We run our website the way we wished the whole internet worked: we provide high quality original content with no ads. We are funded by your direct support for ReKnew and our vision. Please consider supporting this project.

Non-Violence and Police Protection

badge-closeup

 Scott Davidson via Compfight

Question:  I am a President of a State University. As a frequent podcaster of your sermons and reader of your books, I’m seeking your advice on a matter. Because our campus is some distance from the police headquarters in our city, many within the State University are arguing that we should hired armed officers for protection. The call, ultimately, is mine to make. I share your views on the call of Jesus followers to love enemies and swear off all violence. So I’m wondering if you think it would be inconsistent for me to grant this request?

Answer. The question you raise is one of the most difficult ones a kingdom pacifist such as myself has to confront. So far as I can see, there is nothing ambiguous about what Jesus’ and Paul’s teaching on loving enemies and setting aside violence entails for a follower of Christ. I don’t believe there are any circumstances where it would be okay for me to kill another person. So too, as a pastor over a Christian congregation, I don’t see any ambiguity in what these teachings imply for a congregation of Jesus followers.  There is no circumstance where it would be okay for us to use lethal force.

The ambiguity only arises in contexts such as yours. You are serving people in a context where the rules are completely different than they are within the kingdom. Followers of Jesus love enemies and refrain from violence out of faithfulness to Christ and because we are empowered by the Spirit to do so. But this is precisely what can’t be presumed in your context. Outside the kingdom, people operate on the basis of what seems ethical and on the basis of what makes sense (and/or, perhaps, on the basis of some other religious authority, such as the Koran or the Old Testament). And in this context, most people don’t believe it makes sense to refuse to kill a public assailant if doing so would save the lives of others.

So, it seems to me the question you have to wrestle with is this: Is it right for you to impose your kingdom ethic on a community of people who don’t share your kingdom motivation for embracing that ethic? Could one argue that this would be dictatorial?  And if an assailant tragically killed a student, might this not invite people to blame you for the death (whether an officer with a gun could or could not have prevented it)? A related question is this: is it the case that you are personally endorsing the use of deadly force by granting your community’s wish to allow officers to use deadly force if necessary on campus?  Personally, I’m inclined to think not.

In fact, while I believe I am called to swear off all violence, I don’t believe it would be hypocritical for me to call the police if someone were to break into my house, even though I know that these police carry guns and may perhaps use them against the thief.  Consider that immediately after Paul told Christians to love enemies, to never retaliate, and to leave all “vengeance” to God  (Rom.12:17-21), he went on to teach them that one of the ways God “exacts vengeance” is by using the sword of government, which is why Christians are to “submit” to it  (Rom.13:1-7).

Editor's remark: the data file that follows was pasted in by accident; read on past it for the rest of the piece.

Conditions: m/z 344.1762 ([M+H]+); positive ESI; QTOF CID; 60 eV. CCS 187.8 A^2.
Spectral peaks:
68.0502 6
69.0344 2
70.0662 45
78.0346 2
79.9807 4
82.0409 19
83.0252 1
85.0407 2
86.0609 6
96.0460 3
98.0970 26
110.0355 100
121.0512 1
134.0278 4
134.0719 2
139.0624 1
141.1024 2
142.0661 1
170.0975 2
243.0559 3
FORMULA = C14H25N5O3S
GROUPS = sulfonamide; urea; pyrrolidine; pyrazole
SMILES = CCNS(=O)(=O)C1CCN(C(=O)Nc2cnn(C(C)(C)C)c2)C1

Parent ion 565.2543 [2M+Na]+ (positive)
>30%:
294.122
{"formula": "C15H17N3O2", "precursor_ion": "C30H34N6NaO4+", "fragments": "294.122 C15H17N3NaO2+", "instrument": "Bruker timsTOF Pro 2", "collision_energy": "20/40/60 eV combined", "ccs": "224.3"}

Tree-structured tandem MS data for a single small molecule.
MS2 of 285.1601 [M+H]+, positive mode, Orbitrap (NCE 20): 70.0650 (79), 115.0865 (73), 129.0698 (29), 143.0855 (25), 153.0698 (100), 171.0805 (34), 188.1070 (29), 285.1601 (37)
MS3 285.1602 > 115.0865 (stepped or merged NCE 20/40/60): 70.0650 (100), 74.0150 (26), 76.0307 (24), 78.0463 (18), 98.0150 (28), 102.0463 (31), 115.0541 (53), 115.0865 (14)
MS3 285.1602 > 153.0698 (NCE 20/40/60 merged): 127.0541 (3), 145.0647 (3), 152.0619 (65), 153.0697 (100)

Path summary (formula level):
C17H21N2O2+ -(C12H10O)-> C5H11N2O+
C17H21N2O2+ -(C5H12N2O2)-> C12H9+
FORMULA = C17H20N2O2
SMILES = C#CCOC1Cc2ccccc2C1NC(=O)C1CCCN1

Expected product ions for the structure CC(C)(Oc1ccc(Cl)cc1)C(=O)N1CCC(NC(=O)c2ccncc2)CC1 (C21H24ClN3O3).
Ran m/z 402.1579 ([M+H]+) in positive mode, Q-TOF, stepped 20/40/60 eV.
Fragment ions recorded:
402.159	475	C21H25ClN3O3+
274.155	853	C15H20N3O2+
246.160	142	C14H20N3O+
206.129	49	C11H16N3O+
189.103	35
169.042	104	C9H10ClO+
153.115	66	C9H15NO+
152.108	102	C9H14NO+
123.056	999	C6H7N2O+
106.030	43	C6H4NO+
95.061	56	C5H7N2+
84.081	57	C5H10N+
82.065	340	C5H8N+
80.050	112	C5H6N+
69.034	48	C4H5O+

I hope this helps you as your process how to lead the university forward while you at the same time wrestle with the call to imitate Christ.

Related Reading

What is the significance of 2 Peter 3:9–12?

Peter says that the Lord has delayed his coming because “he is patient with you, not wanting any to perish” (vs. 9). We are encouraged to be “looking for and hastening the coming of the day of God” [NIV: “speed its coming”] (vs. 12). If the future is an eternally fixed reality, of course God…

Topics:

What is the significance of Numbers 14:11?

In the light of the Israelites’ relentless complaining the Lord says to Moses, “How long will this people despise me? And how long will they refuse to believe in me, in spite of all the signs that I have done among them?” The fact that the Lord continued, for centuries, to try to get the…

Topics:

Where are the Blessed Peacemakers?

Religion Dispatches Magazine posted an article recently on embracing non-violence in the Christian tradition. In it, Elizabeth Drescher argues that the violent imagery in Paul’s writing accounts for a great deal of the violent posturing going on in churches today, but she also argues that these images have been misapplied and misunderstood. She challenges us…

Take America (& the World) Back for God?

Kai Schreiber via Compfight Recently Missio Alliance has hosted a series of posts entitled “Christianity and Violence.” Since Greg has written quite a lot on this topic from the point of view of pacifism, we thought it timely to weigh in on this topic. The following excerpt is quoted from his chapter, “Taking America Back…

Why do you claim that everybody, whether they know it or not, believes that the future is partly open?

Whatever a person may theoretically believe, they act like the future is partly open. For, as a matter of fact, there’s no other way to act. Think about it. Every time we deliberate between options on the way toward making a decision, we assume (and we have to assume) that a) the future consists of…

A Revolutionary Kiss

Amidst the violent protests calling for a revolution in Egypt we find a reminder of the utterly unique kind of revolution Jesus calls us to. Love, bless, pray for, do good to — and yes, even KISS — our enemies (Lk 6:27-38). (An Egyptian anti-government activist kisses a riot police officer following clashes in Cairo,…